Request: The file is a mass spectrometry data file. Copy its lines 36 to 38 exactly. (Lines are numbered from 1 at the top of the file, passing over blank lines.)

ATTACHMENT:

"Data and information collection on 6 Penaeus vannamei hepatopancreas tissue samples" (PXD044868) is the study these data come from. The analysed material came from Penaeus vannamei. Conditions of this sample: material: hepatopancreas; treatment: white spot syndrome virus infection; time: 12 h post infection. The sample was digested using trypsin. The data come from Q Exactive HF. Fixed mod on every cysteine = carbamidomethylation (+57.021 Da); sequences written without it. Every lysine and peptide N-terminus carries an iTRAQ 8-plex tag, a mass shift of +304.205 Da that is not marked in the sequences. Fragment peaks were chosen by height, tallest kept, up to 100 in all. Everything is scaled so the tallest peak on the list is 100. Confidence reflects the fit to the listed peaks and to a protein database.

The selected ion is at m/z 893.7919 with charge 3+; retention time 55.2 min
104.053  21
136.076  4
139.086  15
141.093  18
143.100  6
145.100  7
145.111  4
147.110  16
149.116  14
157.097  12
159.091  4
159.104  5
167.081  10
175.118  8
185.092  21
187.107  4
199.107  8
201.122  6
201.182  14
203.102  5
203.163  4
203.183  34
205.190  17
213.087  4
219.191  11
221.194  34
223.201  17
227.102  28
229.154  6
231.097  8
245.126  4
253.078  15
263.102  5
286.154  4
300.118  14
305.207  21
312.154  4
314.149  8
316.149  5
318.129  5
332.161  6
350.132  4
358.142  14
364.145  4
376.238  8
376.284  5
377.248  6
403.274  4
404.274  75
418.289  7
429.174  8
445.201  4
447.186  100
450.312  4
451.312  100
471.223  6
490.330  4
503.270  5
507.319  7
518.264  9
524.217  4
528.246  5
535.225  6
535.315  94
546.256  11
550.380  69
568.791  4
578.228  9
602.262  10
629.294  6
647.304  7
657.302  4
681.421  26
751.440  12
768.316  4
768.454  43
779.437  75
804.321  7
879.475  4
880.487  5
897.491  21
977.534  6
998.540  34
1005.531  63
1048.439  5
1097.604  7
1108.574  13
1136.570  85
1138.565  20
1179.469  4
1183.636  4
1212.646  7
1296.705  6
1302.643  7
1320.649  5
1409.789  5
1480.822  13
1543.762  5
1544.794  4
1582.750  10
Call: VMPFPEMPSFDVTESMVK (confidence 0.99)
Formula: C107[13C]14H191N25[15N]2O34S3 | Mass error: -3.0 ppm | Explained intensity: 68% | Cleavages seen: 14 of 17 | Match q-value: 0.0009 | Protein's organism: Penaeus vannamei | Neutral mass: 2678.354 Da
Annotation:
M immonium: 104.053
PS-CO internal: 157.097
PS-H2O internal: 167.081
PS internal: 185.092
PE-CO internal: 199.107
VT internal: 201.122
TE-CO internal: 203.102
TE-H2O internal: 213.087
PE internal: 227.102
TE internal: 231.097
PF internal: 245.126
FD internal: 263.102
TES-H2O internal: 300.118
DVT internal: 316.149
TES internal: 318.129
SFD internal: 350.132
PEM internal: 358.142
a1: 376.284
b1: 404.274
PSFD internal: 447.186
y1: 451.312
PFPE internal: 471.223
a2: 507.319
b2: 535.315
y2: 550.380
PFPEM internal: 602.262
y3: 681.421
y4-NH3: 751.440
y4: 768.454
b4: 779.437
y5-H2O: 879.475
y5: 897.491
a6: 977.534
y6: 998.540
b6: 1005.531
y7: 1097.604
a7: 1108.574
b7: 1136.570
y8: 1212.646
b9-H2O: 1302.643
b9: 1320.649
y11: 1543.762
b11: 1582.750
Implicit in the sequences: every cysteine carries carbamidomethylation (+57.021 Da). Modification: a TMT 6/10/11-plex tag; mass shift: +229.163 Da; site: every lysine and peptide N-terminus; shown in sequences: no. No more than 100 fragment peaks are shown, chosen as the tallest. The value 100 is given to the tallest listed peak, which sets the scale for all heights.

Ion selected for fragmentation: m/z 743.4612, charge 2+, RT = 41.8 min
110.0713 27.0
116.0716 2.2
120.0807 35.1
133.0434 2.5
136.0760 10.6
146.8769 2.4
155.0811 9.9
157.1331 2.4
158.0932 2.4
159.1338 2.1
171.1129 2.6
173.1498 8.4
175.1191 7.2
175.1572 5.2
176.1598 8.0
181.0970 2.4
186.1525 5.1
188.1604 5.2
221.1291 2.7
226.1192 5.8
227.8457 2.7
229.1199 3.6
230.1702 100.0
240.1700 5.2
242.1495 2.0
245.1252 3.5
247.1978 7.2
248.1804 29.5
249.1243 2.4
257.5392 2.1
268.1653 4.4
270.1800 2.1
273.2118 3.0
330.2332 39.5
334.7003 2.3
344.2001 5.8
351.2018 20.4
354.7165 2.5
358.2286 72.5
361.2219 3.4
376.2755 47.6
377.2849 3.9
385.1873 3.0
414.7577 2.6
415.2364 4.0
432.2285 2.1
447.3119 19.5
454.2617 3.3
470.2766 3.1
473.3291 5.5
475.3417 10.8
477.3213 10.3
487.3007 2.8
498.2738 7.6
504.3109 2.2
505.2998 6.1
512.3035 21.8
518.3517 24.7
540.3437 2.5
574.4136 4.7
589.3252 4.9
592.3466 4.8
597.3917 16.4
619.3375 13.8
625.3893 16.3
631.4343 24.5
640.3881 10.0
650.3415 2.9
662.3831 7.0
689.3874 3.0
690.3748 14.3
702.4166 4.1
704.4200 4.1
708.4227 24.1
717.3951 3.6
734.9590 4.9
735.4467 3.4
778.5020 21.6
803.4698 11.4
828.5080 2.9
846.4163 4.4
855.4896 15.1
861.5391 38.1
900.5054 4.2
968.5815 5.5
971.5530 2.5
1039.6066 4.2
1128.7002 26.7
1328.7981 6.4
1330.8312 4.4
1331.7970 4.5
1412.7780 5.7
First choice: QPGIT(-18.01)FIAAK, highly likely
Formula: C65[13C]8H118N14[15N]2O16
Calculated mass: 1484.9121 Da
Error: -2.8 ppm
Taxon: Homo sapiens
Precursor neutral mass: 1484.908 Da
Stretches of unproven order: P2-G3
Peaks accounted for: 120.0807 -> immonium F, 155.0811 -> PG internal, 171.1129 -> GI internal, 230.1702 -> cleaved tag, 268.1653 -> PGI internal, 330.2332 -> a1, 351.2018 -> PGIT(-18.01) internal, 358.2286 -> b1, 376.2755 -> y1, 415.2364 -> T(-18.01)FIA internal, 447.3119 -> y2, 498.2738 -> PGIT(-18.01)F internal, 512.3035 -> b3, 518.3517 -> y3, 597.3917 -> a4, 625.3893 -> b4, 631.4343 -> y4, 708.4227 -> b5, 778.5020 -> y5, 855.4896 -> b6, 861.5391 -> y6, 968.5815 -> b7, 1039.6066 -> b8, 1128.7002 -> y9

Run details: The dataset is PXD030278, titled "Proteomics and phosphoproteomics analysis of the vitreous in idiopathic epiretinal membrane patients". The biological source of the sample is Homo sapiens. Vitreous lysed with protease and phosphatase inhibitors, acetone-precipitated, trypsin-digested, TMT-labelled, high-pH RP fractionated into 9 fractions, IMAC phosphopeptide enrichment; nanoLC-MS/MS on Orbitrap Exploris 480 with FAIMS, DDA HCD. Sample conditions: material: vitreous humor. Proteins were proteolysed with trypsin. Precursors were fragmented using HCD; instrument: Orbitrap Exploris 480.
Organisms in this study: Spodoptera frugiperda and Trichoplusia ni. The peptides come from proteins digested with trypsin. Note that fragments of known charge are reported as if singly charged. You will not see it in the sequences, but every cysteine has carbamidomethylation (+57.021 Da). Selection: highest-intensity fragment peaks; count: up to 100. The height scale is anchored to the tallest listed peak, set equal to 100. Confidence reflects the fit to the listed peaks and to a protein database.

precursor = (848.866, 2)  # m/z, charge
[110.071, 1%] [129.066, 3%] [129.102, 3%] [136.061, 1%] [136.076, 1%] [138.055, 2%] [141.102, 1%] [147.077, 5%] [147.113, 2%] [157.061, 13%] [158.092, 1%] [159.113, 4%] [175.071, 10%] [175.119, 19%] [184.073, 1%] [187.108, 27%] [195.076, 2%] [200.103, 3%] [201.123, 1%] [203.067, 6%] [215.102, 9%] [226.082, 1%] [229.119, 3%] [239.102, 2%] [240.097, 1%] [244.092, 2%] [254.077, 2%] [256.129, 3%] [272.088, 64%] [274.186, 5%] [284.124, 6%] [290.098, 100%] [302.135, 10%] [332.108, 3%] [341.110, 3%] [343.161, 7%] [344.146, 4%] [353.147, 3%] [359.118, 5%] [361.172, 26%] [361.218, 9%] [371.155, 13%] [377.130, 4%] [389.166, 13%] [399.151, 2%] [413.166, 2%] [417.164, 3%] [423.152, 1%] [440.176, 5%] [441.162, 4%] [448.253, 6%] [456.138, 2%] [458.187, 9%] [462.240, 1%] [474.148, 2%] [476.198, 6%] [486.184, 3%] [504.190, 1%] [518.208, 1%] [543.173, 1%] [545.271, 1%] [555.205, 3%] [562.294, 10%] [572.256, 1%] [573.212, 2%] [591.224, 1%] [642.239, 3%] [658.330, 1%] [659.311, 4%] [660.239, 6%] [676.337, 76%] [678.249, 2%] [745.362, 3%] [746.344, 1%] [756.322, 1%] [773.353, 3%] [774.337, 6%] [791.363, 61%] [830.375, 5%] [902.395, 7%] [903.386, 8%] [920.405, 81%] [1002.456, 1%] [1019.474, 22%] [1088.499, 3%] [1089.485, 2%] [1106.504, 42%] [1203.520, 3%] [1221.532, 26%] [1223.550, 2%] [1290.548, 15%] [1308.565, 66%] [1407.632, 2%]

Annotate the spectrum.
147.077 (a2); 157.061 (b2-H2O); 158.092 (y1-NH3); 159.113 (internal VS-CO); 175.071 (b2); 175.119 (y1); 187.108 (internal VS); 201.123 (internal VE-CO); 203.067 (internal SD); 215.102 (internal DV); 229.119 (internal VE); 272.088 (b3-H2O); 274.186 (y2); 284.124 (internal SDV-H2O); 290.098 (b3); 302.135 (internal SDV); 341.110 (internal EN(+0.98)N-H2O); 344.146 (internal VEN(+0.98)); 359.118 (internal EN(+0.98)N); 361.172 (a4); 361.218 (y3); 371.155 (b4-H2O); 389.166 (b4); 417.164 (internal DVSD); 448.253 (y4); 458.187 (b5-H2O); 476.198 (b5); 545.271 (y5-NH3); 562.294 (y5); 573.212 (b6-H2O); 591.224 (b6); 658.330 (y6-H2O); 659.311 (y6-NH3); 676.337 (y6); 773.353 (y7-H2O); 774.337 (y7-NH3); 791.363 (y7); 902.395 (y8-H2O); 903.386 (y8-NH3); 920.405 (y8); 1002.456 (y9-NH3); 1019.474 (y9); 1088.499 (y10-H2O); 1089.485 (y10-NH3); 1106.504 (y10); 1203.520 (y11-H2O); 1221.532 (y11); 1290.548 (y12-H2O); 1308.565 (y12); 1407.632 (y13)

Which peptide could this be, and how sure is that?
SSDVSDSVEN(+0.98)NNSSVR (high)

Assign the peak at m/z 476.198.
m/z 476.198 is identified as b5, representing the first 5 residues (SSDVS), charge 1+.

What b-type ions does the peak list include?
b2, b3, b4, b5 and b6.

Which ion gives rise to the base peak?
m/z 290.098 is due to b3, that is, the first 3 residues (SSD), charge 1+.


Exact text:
286.154  4
300.118  14
305.207  21